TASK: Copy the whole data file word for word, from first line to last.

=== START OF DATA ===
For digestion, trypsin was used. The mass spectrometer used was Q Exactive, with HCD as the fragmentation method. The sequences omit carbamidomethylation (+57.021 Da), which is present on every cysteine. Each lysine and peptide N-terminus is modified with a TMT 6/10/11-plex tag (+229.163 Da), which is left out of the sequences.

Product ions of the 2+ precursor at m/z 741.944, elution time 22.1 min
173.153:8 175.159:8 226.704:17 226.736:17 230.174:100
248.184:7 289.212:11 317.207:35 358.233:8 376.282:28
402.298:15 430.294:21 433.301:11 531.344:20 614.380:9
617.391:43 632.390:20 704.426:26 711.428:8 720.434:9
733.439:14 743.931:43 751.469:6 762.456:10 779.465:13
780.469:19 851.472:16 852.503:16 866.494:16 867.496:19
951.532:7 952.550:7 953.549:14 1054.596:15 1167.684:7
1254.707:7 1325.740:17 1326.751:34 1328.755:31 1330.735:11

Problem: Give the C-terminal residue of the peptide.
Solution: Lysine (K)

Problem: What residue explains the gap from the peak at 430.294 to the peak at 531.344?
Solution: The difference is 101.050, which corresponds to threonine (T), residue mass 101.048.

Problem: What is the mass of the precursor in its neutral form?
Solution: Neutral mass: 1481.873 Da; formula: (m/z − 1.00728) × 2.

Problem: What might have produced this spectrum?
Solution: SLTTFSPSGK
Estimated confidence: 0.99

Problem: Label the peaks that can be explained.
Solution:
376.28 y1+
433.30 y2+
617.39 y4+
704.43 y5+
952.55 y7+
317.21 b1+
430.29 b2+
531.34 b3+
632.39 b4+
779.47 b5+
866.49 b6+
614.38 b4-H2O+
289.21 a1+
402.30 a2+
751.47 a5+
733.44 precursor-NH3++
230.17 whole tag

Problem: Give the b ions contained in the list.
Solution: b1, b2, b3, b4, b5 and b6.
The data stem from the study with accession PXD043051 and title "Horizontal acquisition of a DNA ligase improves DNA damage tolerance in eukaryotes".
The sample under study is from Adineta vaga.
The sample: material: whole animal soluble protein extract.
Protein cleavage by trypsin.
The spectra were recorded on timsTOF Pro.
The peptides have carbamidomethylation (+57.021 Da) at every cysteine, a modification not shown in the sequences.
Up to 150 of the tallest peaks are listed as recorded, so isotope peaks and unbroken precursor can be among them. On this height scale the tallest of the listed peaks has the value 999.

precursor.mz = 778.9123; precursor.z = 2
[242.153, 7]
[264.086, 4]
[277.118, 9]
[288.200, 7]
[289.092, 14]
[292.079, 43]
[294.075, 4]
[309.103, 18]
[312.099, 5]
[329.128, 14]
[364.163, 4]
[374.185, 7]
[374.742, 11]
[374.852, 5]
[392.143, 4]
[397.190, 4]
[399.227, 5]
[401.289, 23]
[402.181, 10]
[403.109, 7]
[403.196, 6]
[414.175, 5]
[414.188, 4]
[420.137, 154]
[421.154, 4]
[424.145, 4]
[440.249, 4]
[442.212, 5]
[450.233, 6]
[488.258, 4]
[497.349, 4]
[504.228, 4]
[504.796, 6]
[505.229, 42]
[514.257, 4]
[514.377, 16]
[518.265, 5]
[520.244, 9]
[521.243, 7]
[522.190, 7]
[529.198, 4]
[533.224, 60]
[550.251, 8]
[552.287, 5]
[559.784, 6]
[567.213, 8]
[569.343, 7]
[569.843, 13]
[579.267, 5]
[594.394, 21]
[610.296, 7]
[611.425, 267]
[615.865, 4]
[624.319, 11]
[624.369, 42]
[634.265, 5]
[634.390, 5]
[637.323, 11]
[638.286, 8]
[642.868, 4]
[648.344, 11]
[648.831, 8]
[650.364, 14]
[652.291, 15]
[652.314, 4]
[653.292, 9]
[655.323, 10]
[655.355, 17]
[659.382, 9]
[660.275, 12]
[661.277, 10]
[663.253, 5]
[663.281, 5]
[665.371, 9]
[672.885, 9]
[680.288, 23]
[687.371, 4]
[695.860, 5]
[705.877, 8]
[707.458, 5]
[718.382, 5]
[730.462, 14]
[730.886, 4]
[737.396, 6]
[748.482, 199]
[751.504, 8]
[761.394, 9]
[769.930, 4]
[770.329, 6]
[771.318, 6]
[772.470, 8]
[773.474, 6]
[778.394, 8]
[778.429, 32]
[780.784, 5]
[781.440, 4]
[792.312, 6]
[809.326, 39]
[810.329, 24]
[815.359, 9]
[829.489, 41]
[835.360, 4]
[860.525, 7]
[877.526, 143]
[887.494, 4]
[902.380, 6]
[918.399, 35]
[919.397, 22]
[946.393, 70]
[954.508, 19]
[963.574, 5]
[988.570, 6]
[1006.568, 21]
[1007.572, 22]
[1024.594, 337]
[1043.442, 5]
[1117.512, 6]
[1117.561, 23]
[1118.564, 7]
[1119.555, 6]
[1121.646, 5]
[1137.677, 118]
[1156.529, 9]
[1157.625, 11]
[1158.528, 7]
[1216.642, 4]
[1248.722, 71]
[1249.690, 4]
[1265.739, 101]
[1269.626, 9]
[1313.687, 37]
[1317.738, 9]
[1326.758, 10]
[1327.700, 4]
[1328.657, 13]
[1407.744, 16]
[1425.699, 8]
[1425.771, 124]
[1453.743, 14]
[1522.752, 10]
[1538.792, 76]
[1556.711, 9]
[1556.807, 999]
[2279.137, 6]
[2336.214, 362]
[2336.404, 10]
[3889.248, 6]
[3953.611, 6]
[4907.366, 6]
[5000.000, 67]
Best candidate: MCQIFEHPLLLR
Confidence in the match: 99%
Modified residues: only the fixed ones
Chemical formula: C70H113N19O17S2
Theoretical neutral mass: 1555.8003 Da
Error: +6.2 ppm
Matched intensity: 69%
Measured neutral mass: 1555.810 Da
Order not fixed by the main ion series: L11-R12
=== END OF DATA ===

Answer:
For digestion, trypsin was used. The mass spectrometer used was Q Exactive, with HCD as the fragmentation method. The sequences omit carbamidomethylation (+57.021 Da), which is present on every cysteine. Each lysine and peptide N-terminus is modified with a TMT 6/10/11-plex tag (+229.163 Da), which is left out of the sequences.

Product ions of the 2+ precursor at m/z 741.944, elution time 22.1 min
173.153:8 175.159:8 226.704:17 226.736:17 230.174:100
248.184:7 289.212:11 317.207:35 358.233:8 376.282:28
402.298:15 430.294:21 433.301:11 531.344:20 614.380:9
617.391:43 632.390:20 704.426:26 711.428:8 720.434:9
733.439:14 743.931:43 751.469:6 762.456:10 779.465:13
780.469:19 851.472:16 852.503:16 866.494:16 867.496:19
951.532:7 952.550:7 953.549:14 1054.596:15 1167.684:7
1254.707:7 1325.740:17 1326.751:34 1328.755:31 1330.735:11

Problem: Give the C-terminal residue of the peptide.
Solution: Lysine (K)

Problem: What residue explains the gap from the peak at 430.294 to the peak at 531.344?
Solution: The difference is 101.050, which corresponds to threonine (T), residue mass 101.048.

Problem: What is the mass of the precursor in its neutral form?
Solution: Neutral mass: 1481.873 Da; formula: (m/z − 1.00728) × 2.

Problem: What might have produced this spectrum?
Solution: SLTTFSPSGK
Estimated confidence: 0.99

Problem: Label the peaks that can be explained.
Solution:
376.28 y1+
433.30 y2+
617.39 y4+
704.43 y5+
952.55 y7+
317.21 b1+
430.29 b2+
531.34 b3+
632.39 b4+
779.47 b5+
866.49 b6+
614.38 b4-H2O+
289.21 a1+
402.30 a2+
751.47 a5+
733.44 precursor-NH3++
230.17 whole tag

Problem: Give the b ions contained in the list.
Solution: b1, b2, b3, b4, b5 and b6.
The data stem from the study with accession PXD043051 and title "Horizontal acquisition of a DNA ligase improves DNA damage tolerance in eukaryotes".
The sample under study is from Adineta vaga.
The sample: material: whole animal soluble protein extract.
Protein cleavage by trypsin.
The spectra were recorded on timsTOF Pro.
The peptides have carbamidomethylation (+57.021 Da) at every cysteine, a modification not shown in the sequences.
Up to 150 of the tallest peaks are listed as recorded, so isotope peaks and unbroken precursor can be among them. On this height scale the tallest of the listed peaks has the value 999.

precursor.mz = 778.9123; precursor.z = 2
[242.153, 7]
[264.086, 4]
[277.118, 9]
[288.200, 7]
[289.092, 14]
[292.079, 43]
[294.075, 4]
[309.103, 18]
[312.099, 5]
[329.128, 14]
[364.163, 4]
[374.185, 7]
[374.742, 11]
[374.852, 5]
[392.143, 4]
[397.190, 4]
[399.227, 5]
[401.289, 23]
[402.181, 10]
[403.109, 7]
[403.196, 6]
[414.175, 5]
[414.188, 4]
[420.137, 154]
[421.154, 4]
[424.145, 4]
[440.249, 4]
[442.212, 5]
[450.233, 6]
[488.258, 4]
[497.349, 4]
[504.228, 4]
[504.796, 6]
[505.229, 42]
[514.257, 4]
[514.377, 16]
[518.265, 5]
[520.244, 9]
[521.243, 7]
[522.190, 7]
[529.198, 4]
[533.224, 60]
[550.251, 8]
[552.287, 5]
[559.784, 6]
[567.213, 8]
[569.343, 7]
[569.843, 13]
[579.267, 5]
[594.394, 21]
[610.296, 7]
[611.425, 267]
[615.865, 4]
[624.319, 11]
[624.369, 42]
[634.265, 5]
[634.390, 5]
[637.323, 11]
[638.286, 8]
[642.868, 4]
[648.344, 11]
[648.831, 8]
[650.364, 14]
[652.291, 15]
[652.314, 4]
[653.292, 9]
[655.323, 10]
[655.355, 17]
[659.382, 9]
[660.275, 12]
[661.277, 10]
[663.253, 5]
[663.281, 5]
[665.371, 9]
[672.885, 9]
[680.288, 23]
[687.371, 4]
[695.860, 5]
[705.877, 8]
[707.458, 5]
[718.382, 5]
[730.462, 14]
[730.886, 4]
[737.396, 6]
[748.482, 199]
[751.504, 8]
[761.394, 9]
[769.930, 4]
[770.329, 6]
[771.318, 6]
[772.470, 8]
[773.474, 6]
[778.394, 8]
[778.429, 32]
[780.784, 5]
[781.440, 4]
[792.312, 6]
[809.326, 39]
[810.329, 24]
[815.359, 9]
[829.489, 41]
[835.360, 4]
[860.525, 7]
[877.526, 143]
[887.494, 4]
[902.380, 6]
[918.399, 35]
[919.397, 22]
[946.393, 70]
[954.508, 19]
[963.574, 5]
[988.570, 6]
[1006.568, 21]
[1007.572, 22]
[1024.594, 337]
[1043.442, 5]
[1117.512, 6]
[1117.561, 23]
[1118.564, 7]
[1119.555, 6]
[1121.646, 5]
[1137.677, 118]
[1156.529, 9]
[1157.625, 11]
[1158.528, 7]
[1216.642, 4]
[1248.722, 71]
[1249.690, 4]
[1265.739, 101]
[1269.626, 9]
[1313.687, 37]
[1317.738, 9]
[1326.758, 10]
[1327.700, 4]
[1328.657, 13]
[1407.744, 16]
[1425.699, 8]
[1425.771, 124]
[1453.743, 14]
[1522.752, 10]
[1538.792, 76]
[1556.711, 9]
[1556.807, 999]
[2279.137, 6]
[2336.214, 362]
[2336.404, 10]
[3889.248, 6]
[3953.611, 6]
[4907.366, 6]
[5000.000, 67]
Best candidate: MCQIFEHPLLLR
Confidence in the match: 99%
Modified residues: only the fixed ones
Chemical formula: C70H113N19O17S2
Theoretical neutral mass: 1555.8003 Da
Error: +6.2 ppm
Matched intensity: 69%
Measured neutral mass: 1555.810 Da
Order not fixed by the main ion series: L11-R12